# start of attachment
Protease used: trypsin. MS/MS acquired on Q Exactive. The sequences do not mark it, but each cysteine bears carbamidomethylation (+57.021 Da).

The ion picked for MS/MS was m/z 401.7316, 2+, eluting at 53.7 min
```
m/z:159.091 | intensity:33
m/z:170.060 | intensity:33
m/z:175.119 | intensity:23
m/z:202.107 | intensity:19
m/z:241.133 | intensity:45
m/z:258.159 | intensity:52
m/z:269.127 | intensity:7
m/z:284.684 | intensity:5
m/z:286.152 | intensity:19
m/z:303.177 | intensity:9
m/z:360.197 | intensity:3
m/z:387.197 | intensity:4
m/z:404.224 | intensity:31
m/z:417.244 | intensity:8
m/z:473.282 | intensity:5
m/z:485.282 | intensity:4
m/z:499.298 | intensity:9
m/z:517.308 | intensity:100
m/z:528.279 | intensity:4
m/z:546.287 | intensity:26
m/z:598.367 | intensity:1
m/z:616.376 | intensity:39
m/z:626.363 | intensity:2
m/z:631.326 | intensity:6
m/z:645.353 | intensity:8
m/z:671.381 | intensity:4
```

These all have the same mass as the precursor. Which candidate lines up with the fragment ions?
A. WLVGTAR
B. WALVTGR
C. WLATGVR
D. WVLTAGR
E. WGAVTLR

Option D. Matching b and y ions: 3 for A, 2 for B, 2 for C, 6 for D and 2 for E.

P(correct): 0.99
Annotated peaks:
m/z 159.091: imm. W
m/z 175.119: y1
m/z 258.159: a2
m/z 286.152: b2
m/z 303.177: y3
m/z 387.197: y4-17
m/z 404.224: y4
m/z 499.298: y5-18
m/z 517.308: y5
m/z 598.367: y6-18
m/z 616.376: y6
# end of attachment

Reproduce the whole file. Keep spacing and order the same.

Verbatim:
Protease used: trypsin. MS/MS acquired on Q Exactive. The sequences do not mark it, but each cysteine bears carbamidomethylation (+57.021 Da).

The ion picked for MS/MS was m/z 401.7316, 2+, eluting at 53.7 min
```
m/z:159.091 | intensity:33
m/z:170.060 | intensity:33
m/z:175.119 | intensity:23
m/z:202.107 | intensity:19
m/z:241.133 | intensity:45
m/z:258.159 | intensity:52
m/z:269.127 | intensity:7
m/z:284.684 | intensity:5
m/z:286.152 | intensity:19
m/z:303.177 | intensity:9
m/z:360.197 | intensity:3
m/z:387.197 | intensity:4
m/z:404.224 | intensity:31
m/z:417.244 | intensity:8
m/z:473.282 | intensity:5
m/z:485.282 | intensity:4
m/z:499.298 | intensity:9
m/z:517.308 | intensity:100
m/z:528.279 | intensity:4
m/z:546.287 | intensity:26
m/z:598.367 | intensity:1
m/z:616.376 | intensity:39
m/z:626.363 | intensity:2
m/z:631.326 | intensity:6
m/z:645.353 | intensity:8
m/z:671.381 | intensity:4
```

These all have the same mass as the precursor. Which candidate lines up with the fragment ions?
A. WLVGTAR
B. WALVTGR
C. WLATGVR
D. WVLTAGR
E. WGAVTLR

Option D. Matching b and y ions: 3 for A, 2 for B, 2 for C, 6 for D and 2 for E.

P(correct): 0.99
Annotated peaks:
m/z 159.091: imm. W
m/z 175.119: y1
m/z 258.159: a2
m/z 286.152: b2
m/z 303.177: y3
m/z 387.197: y4-17
m/z 404.224: y4
m/z 499.298: y5-18
m/z 517.308: y5
m/z 598.367: y6-18
m/z 616.376: y6